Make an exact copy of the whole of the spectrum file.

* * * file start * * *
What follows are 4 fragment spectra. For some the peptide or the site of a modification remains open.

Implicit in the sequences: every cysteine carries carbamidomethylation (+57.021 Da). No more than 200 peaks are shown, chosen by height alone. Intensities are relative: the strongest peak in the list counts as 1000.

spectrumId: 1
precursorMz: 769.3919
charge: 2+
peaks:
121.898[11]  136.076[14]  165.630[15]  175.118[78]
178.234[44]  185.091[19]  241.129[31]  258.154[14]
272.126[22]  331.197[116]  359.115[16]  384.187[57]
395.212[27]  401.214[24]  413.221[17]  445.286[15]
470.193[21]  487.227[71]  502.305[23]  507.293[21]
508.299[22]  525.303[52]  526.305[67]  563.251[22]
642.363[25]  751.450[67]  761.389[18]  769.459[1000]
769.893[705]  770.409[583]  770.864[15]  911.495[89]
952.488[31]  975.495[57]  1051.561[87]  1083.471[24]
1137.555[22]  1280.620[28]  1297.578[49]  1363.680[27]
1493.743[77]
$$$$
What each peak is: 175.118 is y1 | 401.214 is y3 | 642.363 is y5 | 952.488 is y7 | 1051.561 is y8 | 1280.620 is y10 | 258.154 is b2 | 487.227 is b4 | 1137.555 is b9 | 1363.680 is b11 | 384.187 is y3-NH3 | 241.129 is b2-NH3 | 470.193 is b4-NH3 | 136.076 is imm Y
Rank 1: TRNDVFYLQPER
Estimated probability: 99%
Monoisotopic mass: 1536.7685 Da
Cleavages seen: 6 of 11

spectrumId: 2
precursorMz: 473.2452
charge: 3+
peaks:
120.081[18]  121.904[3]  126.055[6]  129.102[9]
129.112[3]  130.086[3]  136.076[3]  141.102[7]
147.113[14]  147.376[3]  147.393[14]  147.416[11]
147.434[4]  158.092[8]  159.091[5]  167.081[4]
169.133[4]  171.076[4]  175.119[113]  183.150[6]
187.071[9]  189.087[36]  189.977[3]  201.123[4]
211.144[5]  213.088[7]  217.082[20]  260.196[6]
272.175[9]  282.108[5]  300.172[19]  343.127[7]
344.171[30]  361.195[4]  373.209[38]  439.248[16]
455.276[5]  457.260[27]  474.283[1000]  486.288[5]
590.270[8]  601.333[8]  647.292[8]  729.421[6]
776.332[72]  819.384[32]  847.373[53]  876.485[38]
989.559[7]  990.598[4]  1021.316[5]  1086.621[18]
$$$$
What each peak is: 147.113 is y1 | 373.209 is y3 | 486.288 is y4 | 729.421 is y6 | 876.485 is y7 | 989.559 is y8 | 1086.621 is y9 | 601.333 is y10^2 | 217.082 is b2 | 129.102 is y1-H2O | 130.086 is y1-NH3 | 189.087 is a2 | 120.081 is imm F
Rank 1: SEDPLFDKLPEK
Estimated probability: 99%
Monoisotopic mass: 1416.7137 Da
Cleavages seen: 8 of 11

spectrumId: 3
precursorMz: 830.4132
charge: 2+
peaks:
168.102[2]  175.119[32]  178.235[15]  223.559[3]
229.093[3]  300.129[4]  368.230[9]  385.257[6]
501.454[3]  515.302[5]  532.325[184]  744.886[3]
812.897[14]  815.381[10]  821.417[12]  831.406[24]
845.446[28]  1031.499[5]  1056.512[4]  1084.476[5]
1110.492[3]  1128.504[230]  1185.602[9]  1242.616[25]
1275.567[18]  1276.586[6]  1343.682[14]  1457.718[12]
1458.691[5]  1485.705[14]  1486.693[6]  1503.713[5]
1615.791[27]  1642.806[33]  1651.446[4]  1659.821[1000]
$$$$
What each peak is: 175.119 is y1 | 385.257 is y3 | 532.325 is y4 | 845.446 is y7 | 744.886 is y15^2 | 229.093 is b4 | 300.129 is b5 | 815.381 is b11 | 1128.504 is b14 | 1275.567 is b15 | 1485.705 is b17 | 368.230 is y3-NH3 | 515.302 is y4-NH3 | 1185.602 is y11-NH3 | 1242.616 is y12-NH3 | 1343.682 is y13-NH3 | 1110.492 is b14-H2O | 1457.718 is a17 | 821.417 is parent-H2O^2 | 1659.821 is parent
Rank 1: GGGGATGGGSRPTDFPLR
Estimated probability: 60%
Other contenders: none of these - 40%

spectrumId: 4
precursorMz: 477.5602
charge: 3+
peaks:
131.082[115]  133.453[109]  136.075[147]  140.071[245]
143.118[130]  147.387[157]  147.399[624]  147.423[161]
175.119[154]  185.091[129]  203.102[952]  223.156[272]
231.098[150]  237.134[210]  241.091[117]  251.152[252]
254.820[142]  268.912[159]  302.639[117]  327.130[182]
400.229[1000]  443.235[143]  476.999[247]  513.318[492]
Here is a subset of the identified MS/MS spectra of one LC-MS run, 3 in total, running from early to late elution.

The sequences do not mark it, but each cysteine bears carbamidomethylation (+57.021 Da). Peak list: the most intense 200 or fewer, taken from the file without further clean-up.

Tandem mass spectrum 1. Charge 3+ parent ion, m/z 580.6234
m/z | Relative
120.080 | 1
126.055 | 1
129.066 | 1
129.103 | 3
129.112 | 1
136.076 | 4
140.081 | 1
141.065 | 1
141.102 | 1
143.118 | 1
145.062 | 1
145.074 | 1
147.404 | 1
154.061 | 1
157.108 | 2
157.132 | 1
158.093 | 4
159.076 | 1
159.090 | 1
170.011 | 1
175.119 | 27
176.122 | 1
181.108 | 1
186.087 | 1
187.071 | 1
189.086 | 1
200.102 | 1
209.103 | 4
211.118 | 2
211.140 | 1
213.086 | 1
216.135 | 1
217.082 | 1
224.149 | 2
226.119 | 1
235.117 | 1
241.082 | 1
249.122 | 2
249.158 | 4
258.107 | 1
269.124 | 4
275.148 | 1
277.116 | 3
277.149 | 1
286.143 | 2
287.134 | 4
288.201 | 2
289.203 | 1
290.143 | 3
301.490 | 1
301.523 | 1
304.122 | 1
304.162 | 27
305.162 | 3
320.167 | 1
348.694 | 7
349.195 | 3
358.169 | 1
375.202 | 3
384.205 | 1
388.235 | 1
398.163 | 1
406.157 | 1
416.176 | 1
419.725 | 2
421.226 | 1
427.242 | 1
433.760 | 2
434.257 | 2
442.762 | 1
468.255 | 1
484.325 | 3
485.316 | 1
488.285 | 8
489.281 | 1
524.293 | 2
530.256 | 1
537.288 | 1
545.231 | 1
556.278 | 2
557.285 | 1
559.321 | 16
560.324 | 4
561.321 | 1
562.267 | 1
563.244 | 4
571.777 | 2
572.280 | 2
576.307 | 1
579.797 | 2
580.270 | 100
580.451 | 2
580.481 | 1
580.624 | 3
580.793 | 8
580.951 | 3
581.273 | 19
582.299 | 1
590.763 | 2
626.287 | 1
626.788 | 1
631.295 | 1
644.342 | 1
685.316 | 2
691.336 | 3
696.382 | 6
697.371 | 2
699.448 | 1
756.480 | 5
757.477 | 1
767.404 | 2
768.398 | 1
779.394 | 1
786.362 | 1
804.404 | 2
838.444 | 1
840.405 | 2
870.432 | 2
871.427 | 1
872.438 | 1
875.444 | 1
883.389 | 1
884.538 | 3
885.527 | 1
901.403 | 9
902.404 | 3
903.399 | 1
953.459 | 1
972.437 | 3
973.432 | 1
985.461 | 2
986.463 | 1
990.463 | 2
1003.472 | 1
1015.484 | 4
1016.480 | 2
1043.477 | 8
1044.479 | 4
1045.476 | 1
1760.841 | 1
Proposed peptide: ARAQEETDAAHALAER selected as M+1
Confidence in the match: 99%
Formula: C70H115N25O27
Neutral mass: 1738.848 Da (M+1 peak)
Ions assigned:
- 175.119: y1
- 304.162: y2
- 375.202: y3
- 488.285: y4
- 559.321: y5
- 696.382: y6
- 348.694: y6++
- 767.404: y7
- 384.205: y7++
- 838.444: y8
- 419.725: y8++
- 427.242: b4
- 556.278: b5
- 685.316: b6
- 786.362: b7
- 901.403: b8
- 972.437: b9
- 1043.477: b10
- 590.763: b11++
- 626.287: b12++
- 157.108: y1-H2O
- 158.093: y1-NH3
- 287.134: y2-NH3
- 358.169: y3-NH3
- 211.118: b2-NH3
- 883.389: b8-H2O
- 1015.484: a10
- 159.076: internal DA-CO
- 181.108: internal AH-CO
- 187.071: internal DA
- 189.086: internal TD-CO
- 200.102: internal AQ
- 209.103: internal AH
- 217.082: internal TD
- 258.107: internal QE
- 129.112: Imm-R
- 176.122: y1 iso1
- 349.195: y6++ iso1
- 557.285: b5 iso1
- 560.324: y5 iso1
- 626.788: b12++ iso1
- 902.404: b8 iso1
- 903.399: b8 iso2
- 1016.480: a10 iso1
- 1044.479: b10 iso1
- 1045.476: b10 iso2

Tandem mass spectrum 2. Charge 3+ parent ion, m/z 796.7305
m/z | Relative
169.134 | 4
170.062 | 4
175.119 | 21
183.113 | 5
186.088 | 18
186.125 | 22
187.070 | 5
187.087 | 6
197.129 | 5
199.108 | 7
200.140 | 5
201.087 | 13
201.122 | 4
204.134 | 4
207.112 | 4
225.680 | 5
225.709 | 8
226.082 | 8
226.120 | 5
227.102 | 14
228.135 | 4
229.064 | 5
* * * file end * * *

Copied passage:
What follows are 4 fragment spectra. For some the peptide or the site of a modification remains open.

Implicit in the sequences: every cysteine carries carbamidomethylation (+57.021 Da). No more than 200 peaks are shown, chosen by height alone. Intensities are relative: the strongest peak in the list counts as 1000.

spectrumId: 1
precursorMz: 769.3919
charge: 2+
peaks:
121.898[11]  136.076[14]  165.630[15]  175.118[78]
178.234[44]  185.091[19]  241.129[31]  258.154[14]
272.126[22]  331.197[116]  359.115[16]  384.187[57]
395.212[27]  401.214[24]  413.221[17]  445.286[15]
470.193[21]  487.227[71]  502.305[23]  507.293[21]
508.299[22]  525.303[52]  526.305[67]  563.251[22]
642.363[25]  751.450[67]  761.389[18]  769.459[1000]
769.893[705]  770.409[583]  770.864[15]  911.495[89]
952.488[31]  975.495[57]  1051.561[87]  1083.471[24]
1137.555[22]  1280.620[28]  1297.578[49]  1363.680[27]
1493.743[77]
$$$$
What each peak is: 175.118 is y1 | 401.214 is y3 | 642.363 is y5 | 952.488 is y7 | 1051.561 is y8 | 1280.620 is y10 | 258.154 is b2 | 487.227 is b4 | 1137.555 is b9 | 1363.680 is b11 | 384.187 is y3-NH3 | 241.129 is b2-NH3 | 470.193 is b4-NH3 | 136.076 is imm Y
Rank 1: TRNDVFYLQPER
Estimated probability: 99%
Monoisotopic mass: 1536.7685 Da
Cleavages seen: 6 of 11

spectrumId: 2
precursorMz: 473.2452
charge: 3+
peaks:
120.081[18]  121.904[3]  126.055[6]  129.102[9]
129.112[3]  130.086[3]  136.076[3]  141.102[7]
147.113[14]  147.376[3]  147.393[14]  147.416[11]
147.434[4]  158.092[8]  159.091[5]  167.081[4]
169.133[4]  171.076[4]  175.119[113]  183.150[6]
187.071[9]  189.087[36]  189.977[3]  201.123[4]
211.144[5]  213.088[7]  217.082[20]  260.196[6]
272.175[9]  282.108[5]  300.172[19]  343.127[7]
344.171[30]  361.195[4]  373.209[38]  439.248[16]
455.276[5]  457.260[27]  474.283[1000]  486.288[5]
590.270[8]  601.333[8]  647.292[8]  729.421[6]
776.332[72]  819.384[32]  847.373[53]  876.485[38]
989.559[7]  990.598[4]  1021.316[5]  1086.621[18]
$$$$
What each peak is: 147.113 is y1 | 373.209 is y3 | 486.288 is y4 | 729.421 is y6 | 876.485 is y7 | 989.559 is y8 | 1086.621 is y9 | 601.333 is y10^2 | 217.082 is b2 | 129.102 is y1-H2O | 130.086 is y1-NH3 | 189.087 is a2 | 120.081 is imm F
Rank 1: SEDPLFDKLPEK
Estimated probability: 99%
Monoisotopic mass: 1416.7137 Da
Cleavages seen: 8 of 11

spectrumId: 3
precursorMz: 830.4132
charge: 2+
peaks:
168.102[2]  175.119[32]  178.235[15]  223.559[3]
229.093[3]  300.129[4]  368.230[9]  385.257[6]
501.454[3]  515.302[5]  532.325[184]  744.886[3]
812.897[14]  815.381[10]  821.417[12]  831.406[24]
845.446[28]  1031.499[5]  1056.512[4]  1084.476[5]
1110.492[3]  1128.504[230]  1185.602[9]  1242.616[25]
1275.567[18]  1276.586[6]  1343.682[14]  1457.718[12]
1458.691[5]  1485.705[14]  1486.693[6]  1503.713[5]
1615.791[27]  1642.806[33]  1651.446[4]  1659.821[1000]
$$$$
What each peak is: 175.119 is y1 | 385.257 is y3 | 532.325 is y4 | 845.446 is y7 | 744.886 is y15^2 | 229.093 is b4 | 300.129 is b5 | 815.381 is b11 | 1128.504 is b14 | 1275.567 is b15 | 1485.705 is b17 | 368.230 is y3-NH3 | 515.302 is y4-NH3 | 1185.602 is y11-NH3 | 1242.616 is y12-NH3 | 1343.682 is y13-NH3 | 1110.492 is b14-H2O | 1457.718 is a17 | 821.417 is parent-H2O^2 | 1659.821 is parent
Rank 1: GGGGATGGGSRPTDFPLR
Estimated probability: 60%
Other contenders: none of these - 40%

spectrumId: 4
precursorMz: 477.5602
charge: 3+
peaks:
131.082[115]  133.453[109]  136.075[147]  140.071[245]
143.118[130]  147.387[157]  147.399[624]  147.423[161]
175.119[154]  185.091[129]  203.102[952]  223.156[272]
231.098[150]  237.134[210]  241.091[117]  251.152[252]
254.820[142]  268.912[159]  302.639[117]  327.130[182]
400.229[1000]  443.235[143]  476.999[247]  513.318[492]
Here is a subset of the identified MS/MS spectra of one LC-MS run, 3 in total, running from early to late elution.

The sequences do not mark it, but each cysteine bears carbamidomethylation (+57.021 Da). Peak list: the most intense 200 or fewer, taken from the file without further clean-up.

Tandem mass spectrum 1. Charge 3+ parent ion, m/z 580.6234
m/z | Relative
120.080 | 1
126.055 | 1
129.066 | 1
129.103 | 3
129.112 | 1
136.076 | 4
140.081 | 1
141.065 | 1
141.102 | 1
143.118 | 1
145.062 | 1
145.074 | 1
147.404 | 1
154.061 | 1
157.108 | 2
157.132 | 1
158.093 | 4
159.076 | 1
159.090 | 1
170.011 | 1
175.119 | 27
176.122 | 1
181.108 | 1
186.087 | 1
187.071 | 1
189.086 | 1
200.102 | 1
209.103 | 4
211.118 | 2
211.140 | 1
213.086 | 1
216.135 | 1
217.082 | 1
224.149 | 2
226.119 | 1
235.117 | 1
241.082 | 1
249.122 | 2
249.158 | 4
258.107 | 1
269.124 | 4
275.148 | 1
277.116 | 3
277.149 | 1
286.143 | 2
287.134 | 4
288.201 | 2
289.203 | 1
290.143 | 3
301.490 | 1
301.523 | 1
304.122 | 1
304.162 | 27
305.162 | 3
320.167 | 1
348.694 | 7
349.195 | 3
358.169 | 1
375.202 | 3
384.205 | 1
388.235 | 1
398.163 | 1
406.157 | 1
416.176 | 1
419.725 | 2
421.226 | 1
427.242 | 1
433.760 | 2
434.257 | 2
442.762 | 1
468.255 | 1
484.325 | 3
485.316 | 1
488.285 | 8
489.281 | 1
524.293 | 2
530.256 | 1
537.288 | 1
545.231 | 1
556.278 | 2
557.285 | 1
559.321 | 16
560.324 | 4
561.321 | 1
562.267 | 1
563.244 | 4
571.777 | 2
572.280 | 2
576.307 | 1
579.797 | 2
580.270 | 100
580.451 | 2
580.481 | 1
580.624 | 3
580.793 | 8
580.951 | 3
581.273 | 19
582.299 | 1
590.763 | 2
626.287 | 1
626.788 | 1
631.295 | 1
644.342 | 1
685.316 | 2
691.336 | 3
696.382 | 6
697.371 | 2
699.448 | 1
756.480 | 5
757.477 | 1
767.404 | 2
768.398 | 1
779.394 | 1
786.362 | 1
804.404 | 2
838.444 | 1
840.405 | 2
870.432 | 2
871.427 | 1
872.438 | 1
875.444 | 1
883.389 | 1
884.538 | 3
885.527 | 1
901.403 | 9
902.404 | 3
903.399 | 1
953.459 | 1
972.437 | 3
973.432 | 1
985.461 | 2
986.463 | 1
990.463 | 2
1003.472 | 1
1015.484 | 4
1016.480 | 2
1043.477 | 8
1044.479 | 4
1045.476 | 1
1760.841 | 1
Proposed peptide: ARAQEETDAAHALAER selected as M+1
Confidence in the match: 99%
Formula: C70H115N25O27
Neutral mass: 1738.848 Da (M+1 peak)
Ions assigned:
- 175.119: y1
- 304.162: y2
- 375.202: y3
- 488.285: y4
- 559.321: y5
- 696.382: y6
- 348.694: y6++
- 767.404: y7
- 384.205: y7++
- 838.444: y8
- 419.725: y8++
- 427.242: b4
- 556.278: b5
- 685.316: b6
- 786.362: b7
- 901.403: b8
- 972.437: b9
- 1043.477: b10
- 590.763: b11++
- 626.287: b12++
- 157.108: y1-H2O
- 158.093: y1-NH3
- 287.134: y2-NH3
- 358.169: y3-NH3
- 211.118: b2-NH3
- 883.389: b8-H2O
- 1015.484: a10
- 159.076: internal DA-CO
- 181.108: internal AH-CO
- 187.071: internal DA
- 189.086: internal TD-CO
- 200.102: internal AQ
- 209.103: internal AH
- 217.082: internal TD
- 258.107: internal QE
- 129.112: Imm-R
- 176.122: y1 iso1
- 349.195: y6++ iso1
- 557.285: b5 iso1
- 560.324: y5 iso1
- 626.788: b12++ iso1
- 902.404: b8 iso1
- 903.399: b8 iso2
- 1016.480: a10 iso1
- 1044.479: b10 iso1
- 1045.476: b10 iso2

Tandem mass spectrum 2. Charge 3+ parent ion, m/z 796.7305
m/z | Relative
169.134 | 4
170.062 | 4
175.119 | 21
183.113 | 5
186.088 | 18
186.125 | 22
187.070 | 5
187.087 | 6
197.129 | 5
199.108 | 7
200.140 | 5
201.087 | 13
201.122 | 4
204.134 | 4
207.112 | 4
225.680 | 5
225.709 | 8
226.082 | 8
226.120 | 5
227.102 | 14
228.135 | 4
229.064 | 5